. . . a whirlwind tour through the Sephiroth and Paths of the Tree of Life through the lens of a Thelemic practitioner’s experience and understanding. It is clear that the author has spent a great deal of time with Aleister Crowley’s magical system of Thelema as well as with traditional Qabalah, as they are blended together seamlessly throughout the text . . . .”

Frater IAO131, author of Naturalistic Occultism: An Introduction to Scientific Illuminism, Fresh Fever From the Skies, and more

a brilliant and masterful treatise on the Thelemic Qabalah. Helen Kirkby sets the bar high and I expect her to keep raising it, because she has the ingenuity and talent to do it.”

Soror Syrinx, author of Vault of Babalon

Helen Kirkby, otherwise known as Soror N.O., is an artist, occultist and initiate of the A.’.A.’. She currently attends the University of Philosophical Research in Los Angeles. The Brazen Serpent is an advanced treatise on the Hermetic Qabalah from a unique Thelemic perspective aiming to fulfill the needs of serious readers who wish to deepen their understanding. This book not only goes beyond the basics of Qabalah but adds to the evolving compendium, backed by the collected works of Aleister Crowley.

The Brazen Serpent is an advanced treatise on the Hermetic Qabalah from a unique Thelemic perspective. It is NOT a beginner’s guide. The Brazen Serpent expects the reader to be familiar with the Thelemic paradigm and have working knowledge of the Tree of Life.

The Brazen Serpent aims to fulfill the needs of serious readers who have dozens of books regurgitating the same basic information.

The Brazen Serpent not only goes beyond the basics of Qabalah but adds to the evolving compendium, backed by the collected works of Aleister Crowley.

Format

The Brazen Serpent is organized into four parts:

I. Introduction –

  • Explores the theory of man’s Prime Deviation and notions of The Fall in the context of the Hermetic Qabalah
  • Presents an analysis of consciousness using Qabalistic and Thelemic terms
  • Provides an outline of the Tree of Life using the Caduceus
  • Describes how involution and evolution occurs on the Tree of Life
  • Delves into the psychology of True Will

II. The Spheres –

  • Gives a thorough analysis of the spheres, Kether to Malkuth, in all four worlds
  • Explains how and why attributes are given instead of listing a table of correspondences
  • Provides a context into the Hermetic Qabalah from sources prior to Athanasius Kircher in order to highlight the evolution into Thelemic Qabalah
  • Elucidates the system presented in the A.’.A.’. and the Hermetic Order of the Golden Dawn from an initiated perspective

III. The Paths –

  • Gives a thorough analysis of the paths, Tav to Aleph, with specific characteristics of each for the practitioner to utilize in his work
  • Provides extensive Gematria analysis for each letter using AIQ BKR, AThBASh cypher, and more
  • Explains the function of each path in relation to its attributes and connecting spheres
  • Describes the history of tarot images associated with each path

IV. The Negative Veils & Daath –

  • Sorry, but this one’s a secret.

When to Use What Ritual and Why

We have all heard the sayings about these rituals—especially of the LBRP: “perform daily to strengthen the magician’s aura!” But what exactly does this mean? What does it mean for the LIRP, LBRH, or LIRH?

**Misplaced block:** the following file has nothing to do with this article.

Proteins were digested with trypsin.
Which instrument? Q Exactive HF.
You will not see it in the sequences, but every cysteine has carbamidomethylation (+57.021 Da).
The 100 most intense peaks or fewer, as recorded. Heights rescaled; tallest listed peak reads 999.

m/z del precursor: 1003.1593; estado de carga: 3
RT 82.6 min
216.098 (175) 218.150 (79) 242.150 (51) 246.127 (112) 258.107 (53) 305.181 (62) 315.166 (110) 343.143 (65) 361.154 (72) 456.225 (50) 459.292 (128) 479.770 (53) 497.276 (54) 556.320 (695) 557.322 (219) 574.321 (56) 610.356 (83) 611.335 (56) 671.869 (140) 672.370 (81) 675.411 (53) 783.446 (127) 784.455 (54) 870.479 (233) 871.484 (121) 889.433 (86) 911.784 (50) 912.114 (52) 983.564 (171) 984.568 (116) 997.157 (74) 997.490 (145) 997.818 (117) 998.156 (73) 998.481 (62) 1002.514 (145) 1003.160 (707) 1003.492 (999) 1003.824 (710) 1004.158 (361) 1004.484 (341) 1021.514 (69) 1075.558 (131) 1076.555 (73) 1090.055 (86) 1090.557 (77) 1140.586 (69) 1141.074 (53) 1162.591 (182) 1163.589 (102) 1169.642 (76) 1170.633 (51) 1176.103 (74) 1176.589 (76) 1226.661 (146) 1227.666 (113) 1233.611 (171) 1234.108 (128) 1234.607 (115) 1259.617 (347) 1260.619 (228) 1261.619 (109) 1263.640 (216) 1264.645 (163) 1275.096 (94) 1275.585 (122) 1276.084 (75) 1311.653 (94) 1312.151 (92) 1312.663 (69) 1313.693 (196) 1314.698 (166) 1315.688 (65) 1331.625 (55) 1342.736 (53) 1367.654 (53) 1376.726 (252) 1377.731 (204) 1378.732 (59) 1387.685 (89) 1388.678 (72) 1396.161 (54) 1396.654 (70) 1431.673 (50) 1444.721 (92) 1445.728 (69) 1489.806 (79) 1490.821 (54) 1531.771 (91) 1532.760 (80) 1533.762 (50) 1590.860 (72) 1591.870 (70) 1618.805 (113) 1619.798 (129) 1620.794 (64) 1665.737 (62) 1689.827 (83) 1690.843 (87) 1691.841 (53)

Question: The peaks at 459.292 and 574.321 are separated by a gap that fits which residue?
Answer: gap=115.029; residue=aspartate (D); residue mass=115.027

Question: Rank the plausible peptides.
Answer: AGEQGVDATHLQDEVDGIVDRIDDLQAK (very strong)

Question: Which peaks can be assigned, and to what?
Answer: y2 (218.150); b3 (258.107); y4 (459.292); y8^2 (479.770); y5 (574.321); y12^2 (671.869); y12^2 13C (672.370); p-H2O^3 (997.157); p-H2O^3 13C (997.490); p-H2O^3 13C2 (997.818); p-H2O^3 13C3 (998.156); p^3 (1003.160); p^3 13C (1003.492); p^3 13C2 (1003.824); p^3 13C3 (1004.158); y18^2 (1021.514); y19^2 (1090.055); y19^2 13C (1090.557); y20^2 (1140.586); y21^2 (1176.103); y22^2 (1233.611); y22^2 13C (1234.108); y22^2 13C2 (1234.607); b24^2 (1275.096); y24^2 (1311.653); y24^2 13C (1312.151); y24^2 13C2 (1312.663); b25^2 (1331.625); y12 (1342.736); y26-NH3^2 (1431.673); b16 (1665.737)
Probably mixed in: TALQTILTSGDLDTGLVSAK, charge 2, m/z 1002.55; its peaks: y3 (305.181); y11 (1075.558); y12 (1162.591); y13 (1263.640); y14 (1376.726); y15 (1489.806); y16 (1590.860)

It’s true that the feelings of “cleanliness” vs “holiness” are difficult to explain, but although their descriptions have so far been vague, the actual experience of them is rather specific—as specific as this list of emotions I’ve typed up above.

For me, the “cleanliness” of an LBRP can be explained in the following sentiment: “This [thing affecting my senses] does not affect me. I will not allow it to.” This is how an LBRP, when performed correctly, will alleviate me of anger, fear, frustration, impatience, laziness, obstinacy, hurt feelings, over-sensitivity, petulance, and sadness. In all of these cases, the emotion is objectified as an elemental force and banished. Anger, fear, frustration, and impatience correspond to the element of fire; laziness, obstinacy, and petulance to the element of earth; hurt feelings, over-sensitivity, and sadness to the element of water. The element of air, which is found in all of these emotions, is the repetition of thoughts that allow the elemental forces to spiral into a personal problem. For example in the case of anger, an external stimulus like an outburst from another individual may have provoked you, but without the quick, airy thought of “how DARE you snap at ME!” you wouldn’t be angry—instead, you might be amused or simply indifferent.

Moving on to the LIRP, the “holiness” I feel is explained thusly: “I, too, am [a thing] that affects others; we all do.” This is very different from the sentiment of the LBRP, yet both conclude with a feeling of peace. Depression, melancholia, misery, grief, ingratitude, despair, embarrassment, guilt, and envy are a more complicated bunch of emotions to fix and if left alone, tend to cause larger issues such as bad habits, physical ailments and chronic patterns of thinking that negatively affect the individual. In all of these cases, a pure form of an element needs to be invoked in order to balance the individual. Depression, melancholia, misery, and despair arise when a person loses touch with the bigger picture—their place in the bigger picture (fire). Grief, ingratitude, and envy occur because of an inability to see the bigger picture (water). Lastly, embarrassment and guilt are the result of focusing too deeply on something they’ve done that needs to be placed in perspective (earth).